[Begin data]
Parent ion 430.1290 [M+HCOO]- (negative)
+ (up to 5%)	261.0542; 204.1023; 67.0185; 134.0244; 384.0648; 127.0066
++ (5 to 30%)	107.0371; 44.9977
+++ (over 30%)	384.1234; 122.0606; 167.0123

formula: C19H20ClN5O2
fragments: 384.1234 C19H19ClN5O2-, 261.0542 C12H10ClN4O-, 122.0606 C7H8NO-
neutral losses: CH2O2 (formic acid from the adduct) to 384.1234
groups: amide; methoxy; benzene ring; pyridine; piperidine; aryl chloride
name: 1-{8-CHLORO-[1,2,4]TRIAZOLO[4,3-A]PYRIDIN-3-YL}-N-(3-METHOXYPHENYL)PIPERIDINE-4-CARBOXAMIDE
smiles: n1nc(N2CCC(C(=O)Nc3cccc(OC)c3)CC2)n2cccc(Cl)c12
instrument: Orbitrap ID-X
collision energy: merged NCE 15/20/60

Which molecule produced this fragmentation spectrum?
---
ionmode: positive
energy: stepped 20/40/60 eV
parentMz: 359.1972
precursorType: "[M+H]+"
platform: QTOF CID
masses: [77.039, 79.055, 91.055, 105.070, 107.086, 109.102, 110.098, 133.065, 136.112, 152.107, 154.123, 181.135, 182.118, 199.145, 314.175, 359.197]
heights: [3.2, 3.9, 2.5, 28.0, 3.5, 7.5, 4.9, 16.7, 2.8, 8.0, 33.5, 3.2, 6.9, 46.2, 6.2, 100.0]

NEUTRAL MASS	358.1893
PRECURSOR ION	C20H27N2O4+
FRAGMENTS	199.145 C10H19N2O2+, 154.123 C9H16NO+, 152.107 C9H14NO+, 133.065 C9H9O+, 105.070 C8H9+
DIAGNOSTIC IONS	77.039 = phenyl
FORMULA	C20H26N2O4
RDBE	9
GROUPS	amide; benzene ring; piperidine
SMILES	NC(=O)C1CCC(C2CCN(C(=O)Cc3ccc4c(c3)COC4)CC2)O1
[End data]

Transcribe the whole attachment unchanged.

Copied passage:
Parent ion 430.1290 [M+HCOO]- (negative)
+ (up to 5%)	261.0542; 204.1023; 67.0185; 134.0244; 384.0648; 127.0066
++ (5 to 30%)	107.0371; 44.9977
+++ (over 30%)	384.1234; 122.0606; 167.0123

formula: C19H20ClN5O2
fragments: 384.1234 C19H19ClN5O2-, 261.0542 C12H10ClN4O-, 122.0606 C7H8NO-
neutral losses: CH2O2 (formic acid from the adduct) to 384.1234
groups: amide; methoxy; benzene ring; pyridine; piperidine; aryl chloride
name: 1-{8-CHLORO-[1,2,4]TRIAZOLO[4,3-A]PYRIDIN-3-YL}-N-(3-METHOXYPHENYL)PIPERIDINE-4-CARBOXAMIDE
smiles: n1nc(N2CCC(C(=O)Nc3cccc(OC)c3)CC2)n2cccc(Cl)c12
instrument: Orbitrap ID-X
collision energy: merged NCE 15/20/60

Which molecule produced this fragmentation spectrum?
---
ionmode: positive
energy: stepped 20/40/60 eV
parentMz: 359.1972
precursorType: "[M+H]+"
platform: QTOF CID
masses: [77.039, 79.055, 91.055, 105.070, 107.086, 109.102, 110.098, 133.065, 136.112, 152.107, 154.123, 181.135, 182.118, 199.145, 314.175, 359.197]
heights: [3.2, 3.9, 2.5, 28.0, 3.5, 7.5, 4.9, 16.7, 2.8, 8.0, 33.5, 3.2, 6.9, 46.2, 6.2, 100.0]

NEUTRAL MASS	358.1893
PRECURSOR ION	C20H27N2O4+
FRAGMENTS	199.145 C10H19N2O2+, 154.123 C9H16NO+, 152.107 C9H14NO+, 133.065 C9H9O+, 105.070 C8H9+
DIAGNOSTIC IONS	77.039 = phenyl
FORMULA	C20H26N2O4
RDBE	9
GROUPS	amide; benzene ring; piperidine
SMILES	NC(=O)C1CCC(C2CCN(C(=O)Cc3ccc4c(c3)COC4)CC2)O1